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Kristin Rowe-Finkbeiner

Kristin Rowe-Finkbeiner

Posted: March 8, 2010 05:02 PM

Does International Women's Day Matter in the U.S.?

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A friend called me today, sharing her delight that her 10-year-old daughter came down to breakfast and wished her a "Happy International Women's Day!" We marveled that her daughter knew about this important day without her mom telling her for the first time, and shared some happy thoughts about our strong, growing, young daughters.

Then the conversation turned: We simultaneously realized that both of our daughters think of International Woman's Day as something we celebrate for women in other countries, not our own.

We wondered, why?

My friend thinks it's because, "There's a real disconnect between our desire as parents to tell our girls that they can do anything they want to do in life, and the reality of the challenges that they will later face as women in our own nation."

This disconnect isn't unique to my friend and her daughter, it's a disconnect that we see with policy makers, news reporters, and business leaders as they fail to recognize inequality that women still face in the United States.

The problem is that without recognition, we can't get to solutions. And solutions are indeed needed.

You see, in the U.S. we're not moving forward, we're falling behind. In fact, according to international gender equality ratings released by the World Economic Forum, the United States fell four spots from last year partly because of our poor performance in women's health and political leadership. We are now 31st among all nations, just behind Lithuania.

As the United States falls behind, around the world investing in women is increasingly recognized as the fulcrum point by which communities can grow their stability and thrive.

This increasing recognition around the world that "When women thrive, we all do" needs to be taken to heart in the United States as well.

That's right, we aren't doing all that well here in the United States. There's still much work to be done. Let's break it down:

Economic Inequality: In the U.S. overall, women make 77 cents to every man's dollar. One study found that women without children make 90 cents to a man's dollar, mothers make 73 cents, and single mothers make the least, at about 60 cents to a man's dollar -- stats that should keep you up at night given that over 80% of American women become mothers by the time they are forty-four years old. Women of color experience increased wage hits. Studies show that passing family-friendly policies -- like paid family leave and assessable childcare -- lower the wage gaps.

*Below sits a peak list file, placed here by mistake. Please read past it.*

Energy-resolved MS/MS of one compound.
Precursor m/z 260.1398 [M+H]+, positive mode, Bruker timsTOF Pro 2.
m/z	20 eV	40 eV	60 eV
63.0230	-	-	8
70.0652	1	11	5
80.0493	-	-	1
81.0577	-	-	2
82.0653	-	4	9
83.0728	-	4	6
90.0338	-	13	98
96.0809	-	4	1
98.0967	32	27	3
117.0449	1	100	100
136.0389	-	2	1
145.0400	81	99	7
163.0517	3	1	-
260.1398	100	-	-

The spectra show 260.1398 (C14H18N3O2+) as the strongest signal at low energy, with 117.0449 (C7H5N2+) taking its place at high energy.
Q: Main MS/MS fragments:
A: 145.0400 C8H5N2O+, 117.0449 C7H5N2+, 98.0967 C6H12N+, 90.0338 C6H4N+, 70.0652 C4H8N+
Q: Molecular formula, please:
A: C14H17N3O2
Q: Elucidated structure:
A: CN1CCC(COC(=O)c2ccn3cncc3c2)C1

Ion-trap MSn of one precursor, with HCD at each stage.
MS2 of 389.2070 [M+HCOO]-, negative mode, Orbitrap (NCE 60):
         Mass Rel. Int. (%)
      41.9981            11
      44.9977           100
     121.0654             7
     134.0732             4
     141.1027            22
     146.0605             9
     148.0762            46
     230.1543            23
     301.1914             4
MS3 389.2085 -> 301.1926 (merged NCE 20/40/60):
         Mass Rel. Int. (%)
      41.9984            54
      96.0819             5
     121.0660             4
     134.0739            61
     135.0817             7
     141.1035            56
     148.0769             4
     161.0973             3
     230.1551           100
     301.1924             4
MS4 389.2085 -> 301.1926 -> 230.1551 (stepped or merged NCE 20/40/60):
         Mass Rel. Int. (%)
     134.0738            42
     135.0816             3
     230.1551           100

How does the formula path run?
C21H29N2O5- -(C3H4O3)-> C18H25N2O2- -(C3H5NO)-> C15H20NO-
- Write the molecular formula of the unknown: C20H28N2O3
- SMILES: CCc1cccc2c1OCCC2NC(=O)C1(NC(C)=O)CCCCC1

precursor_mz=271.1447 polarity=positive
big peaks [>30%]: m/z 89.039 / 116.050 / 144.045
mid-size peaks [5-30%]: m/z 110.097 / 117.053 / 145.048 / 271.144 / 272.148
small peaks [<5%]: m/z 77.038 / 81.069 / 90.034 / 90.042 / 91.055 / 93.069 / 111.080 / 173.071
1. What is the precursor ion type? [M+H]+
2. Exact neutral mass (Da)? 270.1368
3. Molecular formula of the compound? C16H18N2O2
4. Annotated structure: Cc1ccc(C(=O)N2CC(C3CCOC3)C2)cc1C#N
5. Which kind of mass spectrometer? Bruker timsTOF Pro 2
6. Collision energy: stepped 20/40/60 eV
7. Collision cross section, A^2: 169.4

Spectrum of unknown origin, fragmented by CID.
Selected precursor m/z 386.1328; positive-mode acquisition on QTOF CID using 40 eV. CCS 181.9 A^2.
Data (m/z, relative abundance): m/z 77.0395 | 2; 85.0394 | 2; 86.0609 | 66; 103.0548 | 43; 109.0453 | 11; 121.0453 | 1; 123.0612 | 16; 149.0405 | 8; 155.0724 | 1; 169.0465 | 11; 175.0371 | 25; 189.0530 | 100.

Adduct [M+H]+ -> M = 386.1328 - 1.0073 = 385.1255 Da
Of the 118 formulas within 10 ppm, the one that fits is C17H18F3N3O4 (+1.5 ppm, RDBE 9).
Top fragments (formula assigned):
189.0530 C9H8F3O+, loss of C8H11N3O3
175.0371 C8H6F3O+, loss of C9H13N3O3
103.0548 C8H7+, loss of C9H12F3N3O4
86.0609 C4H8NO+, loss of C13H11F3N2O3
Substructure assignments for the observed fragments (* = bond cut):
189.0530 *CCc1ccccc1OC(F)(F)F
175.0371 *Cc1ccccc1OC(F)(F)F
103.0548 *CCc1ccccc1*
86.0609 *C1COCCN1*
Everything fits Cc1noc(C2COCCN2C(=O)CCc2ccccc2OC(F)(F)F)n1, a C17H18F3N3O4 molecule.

Political Inequality: Women comprise only 17% of our national legislature in America, despite being 51% of the population. We now rank a low 70th of all nations in terms of women's representation in national legislatures.

Women's Health: Maternal mortality rates are rising in the United States. In fact, in one closely tracked region, the maternal death rates have tripled in the last decade. In the U.S. maternal mortality rates are now higher than in Poland, Croatia and 39 other countries, according to the World Health Organization.

The common assumption that all is fine in our own nation is one that hurts our economy, as well as the future health and well-being of our country.

What can we do? Today on International Women's Day, let's take a moment to look inward. While it's depressing to recognize that we as a nation haven't moved as far forward for women's equality as many people assume, there's growing awareness about the issues inside our borders. Organizations fighting for women's rights like MomsRising.org, which now has over a million members, are blossoming. And with this growing awareness comes action.

It takes many hands, many organizations, and many countries--including our own--to achieve international women's equality. We need to work as a global community, both inside and outside our nation's borders, in order for all women to have equal and fair treatment.

On this International Women's Day, I urge you to find and support organizations that champion the rights of women and girls both here and abroad.

Let's also make sure that our daughters, sons, elected officials, and news reporters know that International Woman's Day is something we celebrate both for women in other countries, and, importantly, also for women in our own nation.

Yes, International Women's Day matters in the U.S. This is the day when it's officially sanctioned for us to shout from the rooftops that women in the United States are indeed part of a global community still fighting for women's equality, and to stand on our soapboxes sharing lessons learned from abroad that, "When women thrive, we all do."

Happy International Women's Day!

 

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